Transportation has jurisdiction under the Motor Carrier Act
over employees of motor carriers ‘that engage[ ] in
interstate commerce . . . .'” Cantu v.
Brink's Co., 186 F.Supp.3d 846, 2016 WL 2609989, at
*2 (N.D. Ill. 2016) (first and last alterations in original)
(quoting Johnson v. Hix Wrecker Serv., Inc., 651
F.3d 658, 660-61 (7th Cir. 2011)).
carriers often work in both intra- and interstate commerce,
but an employee cannot be subject to both the FLSA and the
Motor Carrier Act at the same time. Johnson, 651
F.3d at 661. So the court must determine how much interstate
commerce is enough to move an employee out from under the
FLSA. “An employee comes within the Secretary of
Transportation's jurisdiction so long as the employee is
‘subject, at any time, to be[ing] assigned to
interstate trips.'” Id. (alterations in
original) (quoting Goldberg v. Faber Indus., Inc.,
291 F.2d 232, 235 (7th Cir. 1961)). Even “minor
involvement in interstate commerce as a regular part of an
employee's duties” may subject an employee to the
Secretary of Transportation's jurisdiction. Id.;
see also Morris v. McComb, 332 U.S. 422, 431-32
(1947) (emphasizing the character of an employee's work
over the percentage of time devoted to interstate commerce).
Once an employee engages in interstate commerce-or, if not,
once the motor carrier has engaged in interstate commerce and
the employee could reasonably be expected to make an
interstate trip-the employee is subject to the Secretary of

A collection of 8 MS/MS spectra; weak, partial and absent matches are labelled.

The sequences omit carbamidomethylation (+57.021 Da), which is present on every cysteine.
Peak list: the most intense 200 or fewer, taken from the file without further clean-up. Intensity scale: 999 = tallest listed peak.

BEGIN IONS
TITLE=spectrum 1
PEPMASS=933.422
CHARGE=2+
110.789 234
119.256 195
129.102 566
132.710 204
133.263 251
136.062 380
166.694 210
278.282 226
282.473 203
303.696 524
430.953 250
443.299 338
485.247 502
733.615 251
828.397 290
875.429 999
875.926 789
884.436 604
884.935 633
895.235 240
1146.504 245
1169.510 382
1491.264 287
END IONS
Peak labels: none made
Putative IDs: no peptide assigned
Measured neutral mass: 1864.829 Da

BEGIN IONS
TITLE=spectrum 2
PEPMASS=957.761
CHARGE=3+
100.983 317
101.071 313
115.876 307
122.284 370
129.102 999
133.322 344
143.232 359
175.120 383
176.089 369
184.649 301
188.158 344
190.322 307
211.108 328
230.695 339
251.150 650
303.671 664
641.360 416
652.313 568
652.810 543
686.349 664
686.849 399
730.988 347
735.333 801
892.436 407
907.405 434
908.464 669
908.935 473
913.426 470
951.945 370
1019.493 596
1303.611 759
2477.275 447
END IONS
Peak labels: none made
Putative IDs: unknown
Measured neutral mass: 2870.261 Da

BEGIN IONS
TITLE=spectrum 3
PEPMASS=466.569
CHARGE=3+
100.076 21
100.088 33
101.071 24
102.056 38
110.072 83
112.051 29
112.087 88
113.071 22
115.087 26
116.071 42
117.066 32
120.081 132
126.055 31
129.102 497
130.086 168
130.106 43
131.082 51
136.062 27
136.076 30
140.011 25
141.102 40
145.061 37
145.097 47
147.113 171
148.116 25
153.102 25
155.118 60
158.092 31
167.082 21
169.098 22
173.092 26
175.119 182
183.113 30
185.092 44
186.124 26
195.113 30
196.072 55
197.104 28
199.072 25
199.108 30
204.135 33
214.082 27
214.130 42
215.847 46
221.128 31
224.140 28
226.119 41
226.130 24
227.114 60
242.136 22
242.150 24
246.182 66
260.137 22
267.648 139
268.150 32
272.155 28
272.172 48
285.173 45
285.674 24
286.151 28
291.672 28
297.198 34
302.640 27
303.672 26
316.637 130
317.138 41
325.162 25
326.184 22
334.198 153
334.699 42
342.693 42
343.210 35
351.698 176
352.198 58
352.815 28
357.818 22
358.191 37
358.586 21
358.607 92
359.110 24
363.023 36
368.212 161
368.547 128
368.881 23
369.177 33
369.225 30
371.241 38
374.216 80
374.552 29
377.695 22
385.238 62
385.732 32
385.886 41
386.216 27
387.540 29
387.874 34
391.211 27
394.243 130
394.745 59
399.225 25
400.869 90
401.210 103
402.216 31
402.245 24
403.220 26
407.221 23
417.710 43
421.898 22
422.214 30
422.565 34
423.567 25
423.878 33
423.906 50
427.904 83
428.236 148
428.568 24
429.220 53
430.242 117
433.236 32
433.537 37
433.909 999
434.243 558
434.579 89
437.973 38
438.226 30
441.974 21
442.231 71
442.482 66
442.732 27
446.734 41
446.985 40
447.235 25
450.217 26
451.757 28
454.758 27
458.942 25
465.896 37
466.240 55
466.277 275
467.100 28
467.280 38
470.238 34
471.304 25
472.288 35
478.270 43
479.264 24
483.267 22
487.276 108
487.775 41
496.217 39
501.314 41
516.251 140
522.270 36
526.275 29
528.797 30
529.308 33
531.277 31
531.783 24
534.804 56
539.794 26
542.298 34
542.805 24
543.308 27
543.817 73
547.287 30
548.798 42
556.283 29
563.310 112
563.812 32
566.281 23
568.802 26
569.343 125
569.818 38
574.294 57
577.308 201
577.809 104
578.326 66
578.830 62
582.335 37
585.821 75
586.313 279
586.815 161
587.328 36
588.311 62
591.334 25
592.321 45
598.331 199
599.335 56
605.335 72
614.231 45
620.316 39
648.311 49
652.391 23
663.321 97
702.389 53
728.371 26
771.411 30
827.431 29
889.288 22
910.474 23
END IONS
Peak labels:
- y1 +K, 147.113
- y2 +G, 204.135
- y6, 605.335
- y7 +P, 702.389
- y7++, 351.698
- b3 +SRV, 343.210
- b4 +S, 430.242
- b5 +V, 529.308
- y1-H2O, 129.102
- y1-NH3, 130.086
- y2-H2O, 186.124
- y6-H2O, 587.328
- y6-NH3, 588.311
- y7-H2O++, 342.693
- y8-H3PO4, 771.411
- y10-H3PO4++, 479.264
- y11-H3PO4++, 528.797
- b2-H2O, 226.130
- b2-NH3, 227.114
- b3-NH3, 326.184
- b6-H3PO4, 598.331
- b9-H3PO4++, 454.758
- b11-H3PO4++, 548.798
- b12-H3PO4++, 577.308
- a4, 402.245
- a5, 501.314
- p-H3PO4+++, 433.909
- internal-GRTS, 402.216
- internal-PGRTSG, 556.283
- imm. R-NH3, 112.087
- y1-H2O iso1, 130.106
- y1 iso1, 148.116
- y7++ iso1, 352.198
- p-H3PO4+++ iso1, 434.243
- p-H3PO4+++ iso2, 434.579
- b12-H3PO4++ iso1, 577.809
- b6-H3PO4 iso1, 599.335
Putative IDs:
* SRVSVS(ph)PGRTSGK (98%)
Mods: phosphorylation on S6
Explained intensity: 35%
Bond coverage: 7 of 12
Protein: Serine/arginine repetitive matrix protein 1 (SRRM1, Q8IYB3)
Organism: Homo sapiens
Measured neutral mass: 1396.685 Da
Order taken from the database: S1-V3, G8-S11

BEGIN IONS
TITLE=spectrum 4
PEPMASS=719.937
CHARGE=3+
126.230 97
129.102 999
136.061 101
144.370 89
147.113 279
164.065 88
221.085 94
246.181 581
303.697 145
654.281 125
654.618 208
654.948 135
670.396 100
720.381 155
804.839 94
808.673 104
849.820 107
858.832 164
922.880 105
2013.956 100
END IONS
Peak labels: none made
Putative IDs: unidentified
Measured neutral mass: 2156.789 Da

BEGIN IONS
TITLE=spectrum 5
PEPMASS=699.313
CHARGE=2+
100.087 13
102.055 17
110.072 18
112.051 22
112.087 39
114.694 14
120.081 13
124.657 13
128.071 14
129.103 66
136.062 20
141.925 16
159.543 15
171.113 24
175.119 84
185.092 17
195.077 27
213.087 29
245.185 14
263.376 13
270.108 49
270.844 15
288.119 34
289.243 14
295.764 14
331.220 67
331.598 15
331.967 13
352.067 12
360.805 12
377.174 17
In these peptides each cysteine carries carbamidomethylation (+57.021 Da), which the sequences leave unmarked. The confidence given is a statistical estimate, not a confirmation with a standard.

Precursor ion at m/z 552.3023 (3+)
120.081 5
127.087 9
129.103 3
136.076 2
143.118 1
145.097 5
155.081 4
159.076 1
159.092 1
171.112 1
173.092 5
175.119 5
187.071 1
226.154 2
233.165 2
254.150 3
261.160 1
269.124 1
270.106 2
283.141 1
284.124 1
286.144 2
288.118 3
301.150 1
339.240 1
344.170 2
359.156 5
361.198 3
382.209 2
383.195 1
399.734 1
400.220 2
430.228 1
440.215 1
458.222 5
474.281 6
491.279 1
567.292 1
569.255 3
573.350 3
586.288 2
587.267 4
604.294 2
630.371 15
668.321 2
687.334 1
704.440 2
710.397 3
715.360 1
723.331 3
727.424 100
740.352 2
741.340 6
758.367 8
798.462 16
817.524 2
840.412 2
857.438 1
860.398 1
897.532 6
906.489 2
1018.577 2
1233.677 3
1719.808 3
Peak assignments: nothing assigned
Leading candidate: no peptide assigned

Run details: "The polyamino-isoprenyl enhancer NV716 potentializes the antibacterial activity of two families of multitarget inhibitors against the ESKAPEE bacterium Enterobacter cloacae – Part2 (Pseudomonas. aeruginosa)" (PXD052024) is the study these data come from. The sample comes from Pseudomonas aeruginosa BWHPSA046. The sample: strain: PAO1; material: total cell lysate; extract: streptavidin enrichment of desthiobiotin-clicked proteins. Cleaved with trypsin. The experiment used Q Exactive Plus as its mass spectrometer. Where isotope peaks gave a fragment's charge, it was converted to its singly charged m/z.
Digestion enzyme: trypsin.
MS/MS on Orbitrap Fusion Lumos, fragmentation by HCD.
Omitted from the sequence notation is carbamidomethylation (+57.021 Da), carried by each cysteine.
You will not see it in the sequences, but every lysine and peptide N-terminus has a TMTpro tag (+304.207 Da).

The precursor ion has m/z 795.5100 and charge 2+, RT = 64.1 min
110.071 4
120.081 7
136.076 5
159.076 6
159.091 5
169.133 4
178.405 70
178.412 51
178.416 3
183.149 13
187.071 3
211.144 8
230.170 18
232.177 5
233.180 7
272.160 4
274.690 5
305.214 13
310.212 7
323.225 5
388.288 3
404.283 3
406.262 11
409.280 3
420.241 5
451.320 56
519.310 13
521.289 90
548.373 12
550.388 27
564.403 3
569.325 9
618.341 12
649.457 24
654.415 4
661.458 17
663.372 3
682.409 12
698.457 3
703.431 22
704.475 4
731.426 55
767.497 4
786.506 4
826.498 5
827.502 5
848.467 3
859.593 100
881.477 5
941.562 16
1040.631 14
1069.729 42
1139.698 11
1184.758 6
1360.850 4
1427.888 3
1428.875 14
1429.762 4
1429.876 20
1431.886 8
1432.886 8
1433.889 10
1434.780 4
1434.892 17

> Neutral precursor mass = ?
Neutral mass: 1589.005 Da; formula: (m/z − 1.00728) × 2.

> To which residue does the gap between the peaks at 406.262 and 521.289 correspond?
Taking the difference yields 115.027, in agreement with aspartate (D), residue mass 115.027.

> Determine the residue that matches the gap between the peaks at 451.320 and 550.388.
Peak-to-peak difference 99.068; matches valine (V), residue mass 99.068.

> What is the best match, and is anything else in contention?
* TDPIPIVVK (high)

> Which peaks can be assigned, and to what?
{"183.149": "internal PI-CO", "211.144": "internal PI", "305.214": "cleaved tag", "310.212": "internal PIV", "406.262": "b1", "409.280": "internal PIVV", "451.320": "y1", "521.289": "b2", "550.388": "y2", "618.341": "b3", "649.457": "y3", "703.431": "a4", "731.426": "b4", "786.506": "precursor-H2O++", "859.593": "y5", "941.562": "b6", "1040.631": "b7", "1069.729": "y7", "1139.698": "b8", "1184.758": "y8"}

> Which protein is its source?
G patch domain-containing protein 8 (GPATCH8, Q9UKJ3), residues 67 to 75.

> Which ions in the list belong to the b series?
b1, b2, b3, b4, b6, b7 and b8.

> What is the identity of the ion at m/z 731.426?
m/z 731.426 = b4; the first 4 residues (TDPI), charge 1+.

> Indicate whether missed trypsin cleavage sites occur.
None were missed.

Transportation's jurisdiction for four months.
Johnson, 651 F.3d at 661 (citing Application of the
Federal Motor Carrier Safety Regulations 46 Fed. Reg. 37, 902
(July 23, 1981)).
driver may be reasonably expected to make interstate runs
when “interstate commerce trips [are] distributed
generally throughout the year and their performance [is]
shared indiscriminately by the drivers.”
Morris, 332 U.S. at 433. “The point of
requiring a motor carrier to show that it regularly engages
in interstate commerce is to prevent employers from
circumventing . . . the FLSA by claiming that their employees
are used in interstate commerce even though the likelihood of
an employee being sent on an interstate run is remote.”
Johnson, 651 F.3d at 663.
the parties agree that Dan Lepke Trucking and Lepke Trucking
& Excavating are motor carriers. The parties dispute the
location of the work performed.
identified the relevant inquiry-whether and to what extent
plaintiffs made interstate trips or expected to make
interstate trips-the court turns to the facts. Very few facts
are undisputed. Where plaintiffs object to a proposed finding
of fact because the underlying source material is not
admissible, but do not dispute the proposed fact, the court
will accept the fact (for now) and will address evidentiary
issues later in this opinion.
Dan Lepke Trucking LLC transports bulk commodities (gravel,
sand, stone, etc.) in dump trucks for hire. Defendant Lepke
Trucking & Excavating LLC is an excavating company.
Defendant Daniel Lepke and his wife, Ruth Lepke (a
non-party), were sole owners of both companies during the
relevant time period. Dan Lepke Trucking is located in
Wisconsin, but it also performs trucking services in
Minnesota and Iowa.
employed plaintiffs as dump truck drivers at various points
between 2012 and 2015. Defendants contend that between 2012
and 2015, their drivers-including plaintiffs-transported
hundreds of shipments in interstate commerce. As a result, so
defendants contend, the motor carrier exemption applies to
the entire time period at issue.